WILD! WEIRD! WONDERFUL! MAINE by Earl Brechlin; Islandport Press, 2020; 299 pages, $16.95.

WILD! WEIRD! WONDERFUL! MAINE

At least 10 other authors have written Maine trivia books over recent years, focusing on Maine history, people, places, events, curiosities, strange happenings, wonders, legends and some hilarious and goofy anecdotes. And now Bar Harbor author Earl Brechlin has come out with his own collection of historical tidbits.

Brechlin joins the good company of authors like John McDonald, John Cole, Michelle Souliere, Gail Parker and Neil Rolde, adding his own spin to obscure Maine history in this very readable and entertaining addition to Maine trivia historiography.

As expected, Brechlin includes predictable entries on shipwrecks, fires, robberies, Moxie, Poland Spring and hermits. Best, however, are the numerous pieces of little-known history that many Mainers may not know, like the fact that Maine has 65 Mud Ponds and 22 Lost Ponds (not really lost at all), and that the town of Strong is the Toothpick Capital.

He divides the book into geographic sections so folks can travel to the Central Highlands, for example, and find the “World’s Largest Non-Stick Frying Pan” in Pittsfield (site of the “Egglympics”), or go Down East to see a 44-year-old unwrapped Hostess Twinkie on display at the George Stevens Academy in Blue Hill. Caution: Don’t sit on the Victorian Death Couch located in the Bangor Public Library.

And he has lists. The list of Maine world records reveals the Most Corn Shucked in One Minute; the Longest Tap Dance; the Largest Collection of Umbrella Covers; and the Most Pine Boards Broken with One Hand (karate-chop style).

Learn about the Maine woman who really created Social Security; about the St. George man who claims his dooryard is the center of the universe (you’ll recognize his name); and about Teddy Roosevelt’s presidential “fake news” story in 1912.

 

THE MAINE POINT by Irene Drago; Maine Authors Publishing, 2020; 310 pages, $18.95.

THE MAINE POINT 

Bath author Irene Drago won several awards for her 2017 debut novel “Daughters of Long Reach,” a historical romance spanning two centuries of Bath history and multi-family relationships.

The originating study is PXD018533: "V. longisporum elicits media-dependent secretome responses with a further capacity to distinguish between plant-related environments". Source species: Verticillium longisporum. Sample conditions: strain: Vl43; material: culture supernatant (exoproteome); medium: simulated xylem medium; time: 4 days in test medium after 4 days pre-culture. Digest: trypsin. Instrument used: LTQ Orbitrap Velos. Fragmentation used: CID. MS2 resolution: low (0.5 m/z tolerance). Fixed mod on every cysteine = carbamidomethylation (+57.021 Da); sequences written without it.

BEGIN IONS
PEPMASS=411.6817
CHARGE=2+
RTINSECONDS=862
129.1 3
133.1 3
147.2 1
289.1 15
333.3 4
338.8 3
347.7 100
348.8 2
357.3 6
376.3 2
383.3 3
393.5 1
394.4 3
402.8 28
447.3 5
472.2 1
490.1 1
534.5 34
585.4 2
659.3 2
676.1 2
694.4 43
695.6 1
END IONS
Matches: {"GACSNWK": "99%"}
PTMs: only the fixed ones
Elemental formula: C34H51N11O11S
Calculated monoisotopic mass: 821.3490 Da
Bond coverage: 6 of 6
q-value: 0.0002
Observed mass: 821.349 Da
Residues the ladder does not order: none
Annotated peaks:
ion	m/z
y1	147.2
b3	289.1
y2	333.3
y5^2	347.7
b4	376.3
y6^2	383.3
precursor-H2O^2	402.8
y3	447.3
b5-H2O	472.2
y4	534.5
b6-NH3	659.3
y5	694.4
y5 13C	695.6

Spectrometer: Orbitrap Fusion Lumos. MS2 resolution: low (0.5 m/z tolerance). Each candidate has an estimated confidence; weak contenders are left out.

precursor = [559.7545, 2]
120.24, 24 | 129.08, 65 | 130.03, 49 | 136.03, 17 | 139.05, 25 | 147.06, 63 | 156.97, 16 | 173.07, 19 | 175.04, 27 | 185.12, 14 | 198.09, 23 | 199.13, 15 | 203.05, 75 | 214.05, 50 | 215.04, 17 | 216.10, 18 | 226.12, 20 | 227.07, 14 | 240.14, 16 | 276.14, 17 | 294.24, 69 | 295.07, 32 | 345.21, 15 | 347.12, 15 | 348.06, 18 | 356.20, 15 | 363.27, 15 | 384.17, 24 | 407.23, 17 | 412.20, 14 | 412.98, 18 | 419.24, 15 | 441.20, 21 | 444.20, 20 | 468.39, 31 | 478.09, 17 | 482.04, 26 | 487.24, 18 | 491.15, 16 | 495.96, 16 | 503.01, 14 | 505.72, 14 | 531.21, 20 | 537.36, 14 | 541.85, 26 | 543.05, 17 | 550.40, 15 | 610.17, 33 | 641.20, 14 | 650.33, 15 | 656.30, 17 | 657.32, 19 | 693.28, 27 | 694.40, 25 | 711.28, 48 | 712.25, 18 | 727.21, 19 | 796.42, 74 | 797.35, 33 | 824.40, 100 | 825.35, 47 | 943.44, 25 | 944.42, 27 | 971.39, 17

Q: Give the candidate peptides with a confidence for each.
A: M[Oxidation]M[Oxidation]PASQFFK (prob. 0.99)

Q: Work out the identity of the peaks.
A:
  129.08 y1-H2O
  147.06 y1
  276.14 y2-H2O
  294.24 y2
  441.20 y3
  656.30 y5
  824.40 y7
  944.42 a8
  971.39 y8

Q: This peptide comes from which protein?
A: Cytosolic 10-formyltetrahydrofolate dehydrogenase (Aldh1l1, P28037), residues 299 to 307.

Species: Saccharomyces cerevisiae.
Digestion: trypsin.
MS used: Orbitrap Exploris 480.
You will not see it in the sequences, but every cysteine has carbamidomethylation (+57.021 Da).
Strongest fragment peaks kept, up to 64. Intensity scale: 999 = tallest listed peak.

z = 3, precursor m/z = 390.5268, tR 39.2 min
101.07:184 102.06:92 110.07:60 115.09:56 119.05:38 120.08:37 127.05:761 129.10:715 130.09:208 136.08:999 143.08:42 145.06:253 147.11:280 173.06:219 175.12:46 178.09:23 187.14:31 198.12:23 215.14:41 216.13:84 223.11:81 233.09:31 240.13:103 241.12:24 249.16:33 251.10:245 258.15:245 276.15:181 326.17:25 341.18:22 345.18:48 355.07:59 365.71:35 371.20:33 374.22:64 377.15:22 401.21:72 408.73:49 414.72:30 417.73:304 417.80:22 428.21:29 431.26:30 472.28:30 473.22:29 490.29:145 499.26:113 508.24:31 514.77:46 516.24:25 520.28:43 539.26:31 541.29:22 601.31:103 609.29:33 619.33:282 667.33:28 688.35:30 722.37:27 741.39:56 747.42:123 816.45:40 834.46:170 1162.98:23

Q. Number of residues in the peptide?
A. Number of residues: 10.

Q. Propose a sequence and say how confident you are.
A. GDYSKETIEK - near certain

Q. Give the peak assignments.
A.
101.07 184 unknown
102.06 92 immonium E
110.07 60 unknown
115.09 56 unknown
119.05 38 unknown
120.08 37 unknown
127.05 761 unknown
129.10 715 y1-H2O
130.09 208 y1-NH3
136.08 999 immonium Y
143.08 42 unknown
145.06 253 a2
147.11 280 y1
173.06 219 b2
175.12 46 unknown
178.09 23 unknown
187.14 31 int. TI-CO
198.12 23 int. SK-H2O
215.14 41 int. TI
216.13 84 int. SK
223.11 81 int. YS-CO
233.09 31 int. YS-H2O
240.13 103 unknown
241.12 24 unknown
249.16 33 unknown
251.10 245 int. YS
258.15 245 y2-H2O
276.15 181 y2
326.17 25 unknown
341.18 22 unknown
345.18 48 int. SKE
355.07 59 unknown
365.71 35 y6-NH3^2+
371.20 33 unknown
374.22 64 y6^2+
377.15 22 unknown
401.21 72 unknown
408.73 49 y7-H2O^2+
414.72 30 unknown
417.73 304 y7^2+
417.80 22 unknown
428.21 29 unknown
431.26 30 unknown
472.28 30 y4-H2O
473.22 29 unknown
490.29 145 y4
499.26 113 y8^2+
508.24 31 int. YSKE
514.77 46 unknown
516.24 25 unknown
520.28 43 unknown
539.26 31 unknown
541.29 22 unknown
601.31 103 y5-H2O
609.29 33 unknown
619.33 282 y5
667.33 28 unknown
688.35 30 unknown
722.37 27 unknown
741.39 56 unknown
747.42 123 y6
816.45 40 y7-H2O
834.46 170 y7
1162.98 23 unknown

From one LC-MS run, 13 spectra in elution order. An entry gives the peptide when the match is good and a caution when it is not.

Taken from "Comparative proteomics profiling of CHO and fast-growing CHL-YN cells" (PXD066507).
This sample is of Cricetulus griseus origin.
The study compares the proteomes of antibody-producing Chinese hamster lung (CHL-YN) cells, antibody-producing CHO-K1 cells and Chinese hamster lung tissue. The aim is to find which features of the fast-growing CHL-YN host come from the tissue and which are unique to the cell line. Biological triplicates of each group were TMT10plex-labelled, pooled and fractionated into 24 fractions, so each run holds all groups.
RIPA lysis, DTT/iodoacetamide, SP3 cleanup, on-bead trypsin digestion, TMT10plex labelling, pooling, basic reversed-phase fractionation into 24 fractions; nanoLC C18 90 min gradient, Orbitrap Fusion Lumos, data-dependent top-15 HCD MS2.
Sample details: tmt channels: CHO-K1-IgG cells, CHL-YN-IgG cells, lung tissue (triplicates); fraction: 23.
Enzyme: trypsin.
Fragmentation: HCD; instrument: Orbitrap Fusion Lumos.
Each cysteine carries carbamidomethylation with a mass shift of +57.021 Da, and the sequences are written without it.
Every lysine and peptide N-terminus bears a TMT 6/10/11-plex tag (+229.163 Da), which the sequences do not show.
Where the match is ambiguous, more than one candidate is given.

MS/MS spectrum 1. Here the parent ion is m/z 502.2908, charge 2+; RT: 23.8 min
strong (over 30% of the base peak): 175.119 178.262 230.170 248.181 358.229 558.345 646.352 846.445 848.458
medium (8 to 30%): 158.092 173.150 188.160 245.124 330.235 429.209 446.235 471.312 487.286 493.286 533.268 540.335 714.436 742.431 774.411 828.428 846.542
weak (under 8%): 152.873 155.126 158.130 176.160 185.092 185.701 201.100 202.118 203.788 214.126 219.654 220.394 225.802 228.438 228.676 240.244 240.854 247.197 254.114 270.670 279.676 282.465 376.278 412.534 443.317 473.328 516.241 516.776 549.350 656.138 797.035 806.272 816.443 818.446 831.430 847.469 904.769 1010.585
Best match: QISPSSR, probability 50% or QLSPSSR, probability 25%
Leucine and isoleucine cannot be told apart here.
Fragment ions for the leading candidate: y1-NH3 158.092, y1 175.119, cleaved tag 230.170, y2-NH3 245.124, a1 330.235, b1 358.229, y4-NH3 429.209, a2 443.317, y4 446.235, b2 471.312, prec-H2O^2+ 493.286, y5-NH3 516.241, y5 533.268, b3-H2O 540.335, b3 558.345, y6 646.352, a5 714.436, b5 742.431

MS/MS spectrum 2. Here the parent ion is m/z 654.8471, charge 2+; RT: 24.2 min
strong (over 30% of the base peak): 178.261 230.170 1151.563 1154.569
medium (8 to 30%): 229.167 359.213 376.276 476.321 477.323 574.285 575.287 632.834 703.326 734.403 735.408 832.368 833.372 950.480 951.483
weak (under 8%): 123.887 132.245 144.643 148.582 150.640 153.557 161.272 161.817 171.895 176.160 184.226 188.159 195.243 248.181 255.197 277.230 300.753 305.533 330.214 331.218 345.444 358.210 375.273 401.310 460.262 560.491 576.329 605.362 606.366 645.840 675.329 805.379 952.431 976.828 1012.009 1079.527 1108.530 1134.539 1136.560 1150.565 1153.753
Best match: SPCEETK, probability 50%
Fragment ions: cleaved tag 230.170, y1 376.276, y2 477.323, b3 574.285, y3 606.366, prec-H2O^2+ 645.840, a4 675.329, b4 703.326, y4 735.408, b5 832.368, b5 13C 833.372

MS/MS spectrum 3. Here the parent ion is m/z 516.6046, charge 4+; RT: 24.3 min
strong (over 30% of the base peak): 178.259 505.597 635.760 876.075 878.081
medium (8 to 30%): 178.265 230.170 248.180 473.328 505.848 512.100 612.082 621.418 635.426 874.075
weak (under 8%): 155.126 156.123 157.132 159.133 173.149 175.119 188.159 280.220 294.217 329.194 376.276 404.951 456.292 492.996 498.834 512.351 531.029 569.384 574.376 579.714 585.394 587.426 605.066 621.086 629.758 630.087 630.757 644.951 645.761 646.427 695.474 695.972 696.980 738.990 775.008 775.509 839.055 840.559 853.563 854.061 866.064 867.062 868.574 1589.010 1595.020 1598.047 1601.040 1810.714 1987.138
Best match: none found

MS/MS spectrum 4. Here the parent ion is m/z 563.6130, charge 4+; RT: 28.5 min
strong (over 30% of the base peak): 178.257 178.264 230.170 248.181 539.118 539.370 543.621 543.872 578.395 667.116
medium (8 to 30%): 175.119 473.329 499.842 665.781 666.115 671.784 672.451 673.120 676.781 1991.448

‘The Maine Point” is the sequel to that first novel, and Drago continues with the same plot structure: families connected generations apart now set in the 20th and 21st centuries. Three of the Maine families featured in the first book reappear here in two separate year groups: 1936-1943 and 2018-2020.

The first book was strong on Maine history, especially Bath’s shipbuilding and seafaring heritage. This sequel is short on history and long on melodramatic romance, although the history is real and intriguing. In 2018 Anna Malone, a successful 37-year-old novelist and Hollywood screenwriter returns to Maine to live with her boyfriend Jake, an MDOT engineer working to restore Maine lighthouses. Their romance and career pursuits reveal clues to family connections from the 1930s and ’40s.

The strength of this story, however, is in the years 1936-1943, with Goss- and McGowan-family women leaving Maine to begin exciting new careers in New York City. Small-town cousins Penny McGowan and Stella Goss experience life in the big city, with its social and cultural expectations governing a woman’s role in business and romantic opportunities.

Both young women are naïve but smart, considerate and ambitious, qualities necessary to navigate society and the uncertainties of World War II. Penny and Stella thrive in work and love, while suffering heartache and loss.

Drago’s careful plotting allows the three family connections to slowly emerge. However, there are no villains, little action and no conflict, just a tender story of fiction and love. Perhaps Anna said it best: “History is a myth shaped by the storytellers.”

Bill Bushnell lives and writes in Harpswell.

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